Choosing and Caring for Evergreens in the Winter Landscape

Evergreen juniper branch in winter

Evergreens are the backbone of a winter landscape.

During the growing season, you may not notice evergreens as part of your landscape. There is so much going on with blooming spring shrubs and bushy summer perennials, the low-profile evergreens in the landscape take a back seat. When winter hits, however – the snow flies and the view from inside your house is barren – this is the time when evergreens shine!

Want to add more interest to your yard when not much else is happening? Here are a few tips on choosing and caring for evergreens that will bring interest to your winter landscape.

Choosing the Right Evergreens

There are two main categories of evergreens that you may choose from to add interest to your winter landscape: Conifers and Broadleaf Evergreens. Within those two designations there are dozens of plant choices. When choosing evergreens for your yard, always select plants that fall in USDA Hardiness zone 5 or 4.

Conifers for Structure and Texture

Conifers – such as pine, spruce, and fir – are hardy, deer-resistant stalwarts of the evergreen world. The towering elegance of a Colorado Blue Spruce may serve as a striking focal point, while the compact nature of a dwarf pine can add texture to smaller spaces. With so many varieties of Junipers, you can always find the perfect shape and size for your landscape!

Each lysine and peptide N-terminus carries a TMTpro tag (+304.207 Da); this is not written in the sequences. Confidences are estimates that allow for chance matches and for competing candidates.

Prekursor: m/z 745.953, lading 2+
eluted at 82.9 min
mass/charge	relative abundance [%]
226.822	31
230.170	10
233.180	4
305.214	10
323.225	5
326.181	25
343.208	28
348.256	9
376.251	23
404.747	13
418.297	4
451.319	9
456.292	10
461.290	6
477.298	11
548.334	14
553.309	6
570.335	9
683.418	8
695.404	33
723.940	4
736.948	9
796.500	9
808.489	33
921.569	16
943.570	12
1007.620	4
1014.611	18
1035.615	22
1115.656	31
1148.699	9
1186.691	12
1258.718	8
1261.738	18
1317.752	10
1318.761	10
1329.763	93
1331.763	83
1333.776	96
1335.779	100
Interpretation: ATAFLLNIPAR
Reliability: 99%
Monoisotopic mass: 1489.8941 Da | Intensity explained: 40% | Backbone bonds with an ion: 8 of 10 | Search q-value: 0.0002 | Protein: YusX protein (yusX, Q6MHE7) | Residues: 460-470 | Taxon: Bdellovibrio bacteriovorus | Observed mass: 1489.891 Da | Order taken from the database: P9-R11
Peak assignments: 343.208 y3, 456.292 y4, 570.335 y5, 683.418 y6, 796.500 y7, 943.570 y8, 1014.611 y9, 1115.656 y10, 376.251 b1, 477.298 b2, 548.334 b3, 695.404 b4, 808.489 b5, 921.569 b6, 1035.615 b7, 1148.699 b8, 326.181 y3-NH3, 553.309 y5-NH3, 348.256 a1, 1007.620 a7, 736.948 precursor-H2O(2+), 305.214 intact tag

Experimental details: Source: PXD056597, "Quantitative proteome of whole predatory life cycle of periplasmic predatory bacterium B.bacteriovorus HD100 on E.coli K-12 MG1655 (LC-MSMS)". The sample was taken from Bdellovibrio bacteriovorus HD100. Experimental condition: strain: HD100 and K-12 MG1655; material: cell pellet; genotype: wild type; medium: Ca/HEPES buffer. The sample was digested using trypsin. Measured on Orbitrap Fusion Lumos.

evergreen needles of a Blue Spruce tree
Blue Spruce
Pine tree branch with snow
Dwarf Mugo Pine
Juniper bush covered in snow
Compact Juniper

Broadleaf Evergreens for Diversity

Broadleaf evergreens like holly, boxwood, and rhododendron provide a welcome contrast to needled counterparts. Their glossy leaves add a different texture and color palette, enhancing visual interest. Broadleaf evergreens do a nice job of filling in the gaps, as most reach a maximum height of 8 feet.

Rhodondendron leaves with frost
green Boxwood shrub
Blue Holly with berries in snow
Blue Holly

Caring for Evergreens

Since evergreens are always in a state of semi-dormancy throughout the winter, a little TLC can go a long way to ensure they thrive in our cold New Hampshire climate.

Mulching for Moisture Retention

Apply a layer of mulch around the base of evergreen plants to retain soil moisture. This is particularly important in winter when the ground can freeze, making it challenging for plants to access water. Mulching also helps regulate soil temperature, protecting roots from extreme cold.

Protection from Winter Burn

Broadleaf evergreens are susceptible to winter burn, a condition where the foliage dries out due to harsh winter winds and sun. Shield vulnerable plants from prevailing winds by installing burlap screens or using an anti-desiccant spray like wilt-pruf® that creates a protective coating on the leaves.

Pruning and Shaping

Prune evergreens during late winter or early spring after the danger of deep cold has passed. In addition to preventing further structural damage by removing broken or damaged branches, early spring pruning will promote healthy growth when springtime hits.

Christmas decor with real evergreen branches

Use clippings from your evergreens to create beautiful Christmas décor. Pine branches, spruce tips, and holly can be incorporated into wreaths, garlands, or outdoor containers, adding a touch of holiday charm to your landscape.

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